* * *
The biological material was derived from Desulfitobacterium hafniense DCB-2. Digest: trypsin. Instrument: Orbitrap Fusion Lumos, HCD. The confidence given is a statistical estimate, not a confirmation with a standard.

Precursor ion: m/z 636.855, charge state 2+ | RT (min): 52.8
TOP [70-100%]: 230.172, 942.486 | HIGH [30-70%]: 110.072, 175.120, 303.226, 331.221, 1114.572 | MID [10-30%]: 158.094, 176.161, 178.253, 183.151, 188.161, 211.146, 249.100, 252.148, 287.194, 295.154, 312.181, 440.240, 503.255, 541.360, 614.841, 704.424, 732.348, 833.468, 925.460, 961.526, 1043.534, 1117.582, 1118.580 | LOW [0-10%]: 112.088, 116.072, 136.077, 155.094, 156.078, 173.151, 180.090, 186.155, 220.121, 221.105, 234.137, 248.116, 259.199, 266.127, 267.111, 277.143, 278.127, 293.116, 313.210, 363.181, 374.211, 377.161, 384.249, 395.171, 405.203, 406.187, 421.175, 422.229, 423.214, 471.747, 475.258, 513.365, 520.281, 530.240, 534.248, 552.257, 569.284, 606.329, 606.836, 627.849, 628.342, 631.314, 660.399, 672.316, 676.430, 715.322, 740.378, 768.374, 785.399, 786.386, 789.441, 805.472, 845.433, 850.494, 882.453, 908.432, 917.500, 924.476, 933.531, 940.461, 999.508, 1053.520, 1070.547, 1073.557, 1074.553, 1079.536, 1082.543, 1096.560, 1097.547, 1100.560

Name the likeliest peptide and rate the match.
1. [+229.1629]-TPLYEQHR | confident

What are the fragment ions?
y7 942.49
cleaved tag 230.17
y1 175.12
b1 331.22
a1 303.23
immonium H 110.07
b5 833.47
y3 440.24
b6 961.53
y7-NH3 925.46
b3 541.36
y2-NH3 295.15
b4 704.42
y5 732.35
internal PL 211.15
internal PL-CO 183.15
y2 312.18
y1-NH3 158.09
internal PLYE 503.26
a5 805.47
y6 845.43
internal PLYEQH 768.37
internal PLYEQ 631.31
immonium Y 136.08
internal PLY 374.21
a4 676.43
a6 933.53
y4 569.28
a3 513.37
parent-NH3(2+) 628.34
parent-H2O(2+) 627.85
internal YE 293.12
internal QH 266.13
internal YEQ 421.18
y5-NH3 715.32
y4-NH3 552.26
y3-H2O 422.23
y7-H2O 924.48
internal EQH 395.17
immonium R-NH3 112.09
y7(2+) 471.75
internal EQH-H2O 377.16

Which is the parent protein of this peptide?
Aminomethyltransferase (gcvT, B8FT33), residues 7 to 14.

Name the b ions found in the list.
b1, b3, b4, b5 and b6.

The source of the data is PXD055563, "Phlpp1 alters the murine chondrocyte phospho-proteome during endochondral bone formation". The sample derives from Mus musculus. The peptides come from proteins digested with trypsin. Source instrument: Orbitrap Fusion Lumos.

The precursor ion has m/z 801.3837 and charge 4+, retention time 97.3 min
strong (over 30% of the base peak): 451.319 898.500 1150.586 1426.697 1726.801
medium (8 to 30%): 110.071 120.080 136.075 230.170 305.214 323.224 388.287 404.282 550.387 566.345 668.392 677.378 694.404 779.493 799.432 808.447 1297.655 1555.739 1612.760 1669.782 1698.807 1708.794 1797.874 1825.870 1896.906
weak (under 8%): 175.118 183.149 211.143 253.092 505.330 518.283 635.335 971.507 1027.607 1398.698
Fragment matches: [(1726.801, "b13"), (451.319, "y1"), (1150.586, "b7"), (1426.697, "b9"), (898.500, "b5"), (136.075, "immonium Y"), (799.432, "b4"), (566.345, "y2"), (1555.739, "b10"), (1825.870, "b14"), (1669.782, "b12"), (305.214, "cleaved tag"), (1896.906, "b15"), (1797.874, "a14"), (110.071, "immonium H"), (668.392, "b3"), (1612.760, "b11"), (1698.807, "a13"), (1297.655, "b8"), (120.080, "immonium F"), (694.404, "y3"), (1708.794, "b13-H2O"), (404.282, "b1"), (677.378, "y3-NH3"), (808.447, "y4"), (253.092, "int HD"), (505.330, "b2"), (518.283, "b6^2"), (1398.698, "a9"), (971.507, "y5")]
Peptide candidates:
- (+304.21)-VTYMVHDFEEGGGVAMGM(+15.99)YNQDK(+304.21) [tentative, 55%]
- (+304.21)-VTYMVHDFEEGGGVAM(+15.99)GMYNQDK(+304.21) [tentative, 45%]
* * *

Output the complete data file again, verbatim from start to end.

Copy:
The biological material was derived from Desulfitobacterium hafniense DCB-2. Digest: trypsin. Instrument: Orbitrap Fusion Lumos, HCD. The confidence given is a statistical estimate, not a confirmation with a standard.

Precursor ion: m/z 636.855, charge state 2+ | RT (min): 52.8
TOP [70-100%]: 230.172, 942.486 | HIGH [30-70%]: 110.072, 175.120, 303.226, 331.221, 1114.572 | MID [10-30%]: 158.094, 176.161, 178.253, 183.151, 188.161, 211.146, 249.100, 252.148, 287.194, 295.154, 312.181, 440.240, 503.255, 541.360, 614.841, 704.424, 732.348, 833.468, 925.460, 961.526, 1043.534, 1117.582, 1118.580 | LOW [0-10%]: 112.088, 116.072, 136.077, 155.094, 156.078, 173.151, 180.090, 186.155, 220.121, 221.105, 234.137, 248.116, 259.199, 266.127, 267.111, 277.143, 278.127, 293.116, 313.210, 363.181, 374.211, 377.161, 384.249, 395.171, 405.203, 406.187, 421.175, 422.229, 423.214, 471.747, 475.258, 513.365, 520.281, 530.240, 534.248, 552.257, 569.284, 606.329, 606.836, 627.849, 628.342, 631.314, 660.399, 672.316, 676.430, 715.322, 740.378, 768.374, 785.399, 786.386, 789.441, 805.472, 845.433, 850.494, 882.453, 908.432, 917.500, 924.476, 933.531, 940.461, 999.508, 1053.520, 1070.547, 1073.557, 1074.553, 1079.536, 1082.543, 1096.560, 1097.547, 1100.560

Name the likeliest peptide and rate the match.
1. [+229.1629]-TPLYEQHR | confident

What are the fragment ions?
y7 942.49
cleaved tag 230.17
y1 175.12
b1 331.22
a1 303.23
immonium H 110.07
b5 833.47
y3 440.24
b6 961.53
y7-NH3 925.46
b3 541.36
y2-NH3 295.15
b4 704.42
y5 732.35
internal PL 211.15
internal PL-CO 183.15
y2 312.18
y1-NH3 158.09
internal PLYE 503.26
a5 805.47
y6 845.43
internal PLYEQH 768.37
internal PLYEQ 631.31
immonium Y 136.08
internal PLY 374.21
a4 676.43
a6 933.53
y4 569.28
a3 513.37
parent-NH3(2+) 628.34
parent-H2O(2+) 627.85
internal YE 293.12
internal QH 266.13
internal YEQ 421.18
y5-NH3 715.32
y4-NH3 552.26
y3-H2O 422.23
y7-H2O 924.48
internal EQH 395.17
immonium R-NH3 112.09
y7(2+) 471.75
internal EQH-H2O 377.16

Which is the parent protein of this peptide?
Aminomethyltransferase (gcvT, B8FT33), residues 7 to 14.

Name the b ions found in the list.
b1, b3, b4, b5 and b6.

The source of the data is PXD055563, "Phlpp1 alters the murine chondrocyte phospho-proteome during endochondral bone formation". The sample derives from Mus musculus. The peptides come from proteins digested with trypsin. Source instrument: Orbitrap Fusion Lumos.

The precursor ion has m/z 801.3837 and charge 4+, retention time 97.3 min
strong (over 30% of the base peak): 451.319 898.500 1150.586 1426.697 1726.801
medium (8 to 30%): 110.071 120.080 136.075 230.170 305.214 323.224 388.287 404.282 550.387 566.345 668.392 677.378 694.404 779.493 799.432 808.447 1297.655 1555.739 1612.760 1669.782 1698.807 1708.794 1797.874 1825.870 1896.906
weak (under 8%): 175.118 183.149 211.143 253.092 505.330 518.283 635.335 971.507 1027.607 1398.698
Fragment matches: [(1726.801, "b13"), (451.319, "y1"), (1150.586, "b7"), (1426.697, "b9"), (898.500, "b5"), (136.075, "immonium Y"), (799.432, "b4"), (566.345, "y2"), (1555.739, "b10"), (1825.870, "b14"), (1669.782, "b12"), (305.214, "cleaved tag"), (1896.906, "b15"), (1797.874, "a14"), (110.071, "immonium H"), (668.392, "b3"), (1612.760, "b11"), (1698.807, "a13"), (1297.655, "b8"), (120.080, "immonium F"), (694.404, "y3"), (1708.794, "b13-H2O"), (404.282, "b1"), (677.378, "y3-NH3"), (808.447, "y4"), (253.092, "int HD"), (505.330, "b2"), (518.283, "b6^2"), (1398.698, "a9"), (971.507, "y5")]
Peptide candidates:
- (+304.21)-VTYMVHDFEEGGGVAMGM(+15.99)YNQDK(+304.21) [tentative, 55%]
- (+304.21)-VTYMVHDFEEGGGVAM(+15.99)GMYNQDK(+304.21) [tentative, 45%]